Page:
‘Spirit of Reciprocity’ felt at Potlatch Fund gala

By Micheal Rios, Tulalip News

Potlatch Fund is a Native-led nonprofit that provides grants and leadership development in tribal communities throughout Washington, Oregon, Idaho and Montana. The Fund’s driving mission is to expand philanthropy within Northwest tribal nations by inspiring and building upon the tradition of giving. From potlachs to powwows, building community and sharing wealth has always been a part of Native peoples’ way of life.

On November 2, the Potlatch Fund held its highly anticipated annual fundraising gala. With venue location and theme changing every year, the one constant the gala promises is attendees will  be inspired and given ample opportunity to show their generous side. This year the location was Little Creek Casino Resort and the theme: ‘Spirit of Reciprocity’. 

“This gala brings together people of many different tribes, from many different communities, from many different organizations, and unites us in the common goal to raise money to help us meet the needs of Northwest Indian Country,” said Dr. Charlotte Coté, Potlach Fund board president. “Our theme ‘Spirit of Reciprocity’ really captures the essence of our organization’s mission to expand philanthropy for and among tribal communities, while empowering community leaders with the tools they need to succeed.

“We have gathered here in the spirit of the potlatch tradition with the sharing of song, dance, art, and of course delicious food,” Dr. Coté continued. “The support we’re so thankful to receive allows us to keep alive the spirit of reciprocity. I raise my hands to everyone who joins our Potlatch Fund canoe and helps us paddle to our fundraising goals.”

Since 2005, Potlatch Fund has re-granted over $4.5 million in the support of tribes, tribal nonprofits, Native-led nonprofits, Native artists, and Native initiatives in their four-state service area. Through a focus on youth development, community building, language preservation, education and Native arts, they are building a richer future for all that they serve.

The Potlatch Fund’s annual gala is their major fundraising event and brings together people from a variety of neighboring tribes, organizations, corporations and communities. Close to 20 Washington State tribes were listed as event sponsors, including the Tulalip Tribes listed as a Raven-level sponsor.

At the gala, Native community impact makers are given a chance to share their plans for the future and learn how other like-minded individuals and groups are striving to make a positive difference for the benefit of Indian Country. This is an invaluable benefit for up-and-coming leaders and organizations who can sometimes struggle to get their message broadcast to larger audiences. 

“At Potlatch Fund, we recognize the importance of bringing people together to share our stories and experiences,” added Dr. Coté. “Our intent is to generate deeper connections and conversation among Native professionals and our extended community. All are welcome to attend and build relationships with our Native communities.”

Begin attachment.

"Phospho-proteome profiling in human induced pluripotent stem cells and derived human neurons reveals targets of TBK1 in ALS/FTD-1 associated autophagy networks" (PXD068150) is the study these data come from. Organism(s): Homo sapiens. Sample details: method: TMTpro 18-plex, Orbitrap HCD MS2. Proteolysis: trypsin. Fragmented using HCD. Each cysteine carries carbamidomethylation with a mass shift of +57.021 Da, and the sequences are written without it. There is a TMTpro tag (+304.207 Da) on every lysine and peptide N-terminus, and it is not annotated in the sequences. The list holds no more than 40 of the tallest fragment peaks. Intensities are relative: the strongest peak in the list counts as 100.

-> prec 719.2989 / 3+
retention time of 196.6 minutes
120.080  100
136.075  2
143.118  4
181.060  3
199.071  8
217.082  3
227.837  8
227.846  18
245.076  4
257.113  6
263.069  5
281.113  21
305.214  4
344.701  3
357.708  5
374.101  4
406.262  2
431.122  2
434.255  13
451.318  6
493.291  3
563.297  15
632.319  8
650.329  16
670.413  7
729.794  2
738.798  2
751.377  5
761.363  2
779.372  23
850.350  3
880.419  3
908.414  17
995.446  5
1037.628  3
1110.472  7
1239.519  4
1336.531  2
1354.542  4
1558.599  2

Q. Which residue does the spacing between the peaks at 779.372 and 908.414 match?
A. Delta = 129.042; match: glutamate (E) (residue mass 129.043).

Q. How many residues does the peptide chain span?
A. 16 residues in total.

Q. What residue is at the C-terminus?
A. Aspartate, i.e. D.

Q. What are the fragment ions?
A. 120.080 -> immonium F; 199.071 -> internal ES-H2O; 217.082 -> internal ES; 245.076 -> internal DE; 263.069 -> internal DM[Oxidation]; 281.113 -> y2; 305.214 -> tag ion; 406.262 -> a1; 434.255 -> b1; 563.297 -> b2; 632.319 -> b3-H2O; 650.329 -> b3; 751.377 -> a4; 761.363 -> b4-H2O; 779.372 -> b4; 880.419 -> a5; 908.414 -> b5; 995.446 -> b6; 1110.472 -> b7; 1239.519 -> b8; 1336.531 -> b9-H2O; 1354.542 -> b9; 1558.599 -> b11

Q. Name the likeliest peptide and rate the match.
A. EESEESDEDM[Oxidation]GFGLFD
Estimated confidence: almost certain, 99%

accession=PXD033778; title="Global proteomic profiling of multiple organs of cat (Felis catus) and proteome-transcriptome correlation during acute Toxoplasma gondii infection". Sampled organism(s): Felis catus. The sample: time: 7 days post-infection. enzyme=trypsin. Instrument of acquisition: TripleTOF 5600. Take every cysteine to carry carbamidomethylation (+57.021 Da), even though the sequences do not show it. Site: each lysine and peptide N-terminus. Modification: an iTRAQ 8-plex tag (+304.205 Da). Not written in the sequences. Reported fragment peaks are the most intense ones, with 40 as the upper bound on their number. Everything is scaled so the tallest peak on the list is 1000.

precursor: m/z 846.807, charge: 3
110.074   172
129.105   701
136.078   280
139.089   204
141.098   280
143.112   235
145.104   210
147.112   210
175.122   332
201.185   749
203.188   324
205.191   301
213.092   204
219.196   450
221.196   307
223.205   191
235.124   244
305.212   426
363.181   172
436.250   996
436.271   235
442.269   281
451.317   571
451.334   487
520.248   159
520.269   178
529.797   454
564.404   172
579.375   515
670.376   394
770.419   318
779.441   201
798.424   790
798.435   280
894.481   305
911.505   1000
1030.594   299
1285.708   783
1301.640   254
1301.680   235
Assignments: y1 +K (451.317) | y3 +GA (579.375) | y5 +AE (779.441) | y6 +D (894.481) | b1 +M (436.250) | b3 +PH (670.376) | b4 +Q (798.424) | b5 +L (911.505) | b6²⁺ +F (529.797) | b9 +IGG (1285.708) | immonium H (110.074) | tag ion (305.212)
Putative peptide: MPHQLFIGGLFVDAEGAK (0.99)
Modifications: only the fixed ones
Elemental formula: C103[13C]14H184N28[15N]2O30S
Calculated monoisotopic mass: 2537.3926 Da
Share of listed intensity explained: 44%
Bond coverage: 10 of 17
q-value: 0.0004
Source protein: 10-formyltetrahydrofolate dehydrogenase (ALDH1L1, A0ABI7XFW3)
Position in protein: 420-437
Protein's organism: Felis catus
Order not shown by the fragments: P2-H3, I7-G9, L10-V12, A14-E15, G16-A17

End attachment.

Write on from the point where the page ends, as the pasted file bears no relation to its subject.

A dynamic and truly benevolent event that brought together tribal leadership, representatives and impact makers from all across the Pacific Northwest, the fundraising gala also had additional benefits for guests. In a setting befitting those who strive to make the world a better place than they found it, the mostly Native gathering took in the sights of Squaxin Island Tribe drummers and dancers, heard the enchanting violin sounds of Lummi musician Swil Kanim, and perused a silent auction filled with unique Native art.

“Potlatch Gala is the most fun event of the year,” shared Suquamish Foundation Director, Robin Little Wing Sigo. “Not only does it raise money, but it raises spirits, energy and excitement. Everyone gets to get dressed up and connect with people they may only see once or twice a year. Also, so many incredible artists donate their artwork for the silent auction that gives us a good opportunity to purchase wonderful Native bling.”

 “We lovingly call it ‘Native Prom’ because it’s one of the last gatherings of the year and we all get dressed up to celebrate being Native,” added Colleen Chalmers, program manager at Chief Seattle Club. “There is representation from so many different tribes yet we’re here as an Indigenous community proving we are still here and we are thriving.”

The ‘Spirit of Reciprocity’ gala provided the opportunity to share culture through song and dance performances, to support and celebrate Native art and artists, and to assist Potlatch Fund with its fundraising efforts as it continues to undertake important work throughout Northwest Indian Country. The evening centered on generosity and was a success as pre-   and post-dinner networking receptions brought people together to create future impact opportunities, while close to $60,000 was fundraised that will ultimately go to where it’s needed most, Native communities. 

Moment of Silence, Healing Song Planned at Potlatch Fund Gala

 

By: Indian Country Today

 

 

TULALIP – Dana Arviso, Dine’, executive director of the philanthropic Potlatch Fund, made this announcement on October 27 about the upcoming Potlatch Fund gala at the Tulalip Hotel Resort Casino:

“After speaking with representatives from the Tulalip Tribes to offer our profound condolences and words of comfort, Potlatch Fund will move forward with holding our gala on Saturday, November 1. Our thoughts and prayers are with the Tulalip Tribal community, Marysville community, Marysville-Pilchuck High School student body, and all the families impacted by this terrible tragedy.

“We will open the dinner portion of the gala with a moment of silence followed by a healing song to acknowledge the tragedy that has impacted the Tulalip and Marysville communities and offer a space for reflection and healing for all.”

The Tulalip and Marysville communities are grieving after the shooting on October 24 at Marysville-Pilchuck High School. A student, Jaylen Ray Fryberg, 15, of Tulalip shot five classmates in the head before turning the handgun on himself. Fryberg and two other students died; three others — two of them his cousins — are being treated in area hospitals.

Fryberg was generally viewed as a happy and popular student-athlete, but his Twitter messages over the last couple of months indicate he was deeply troubled by personal crises.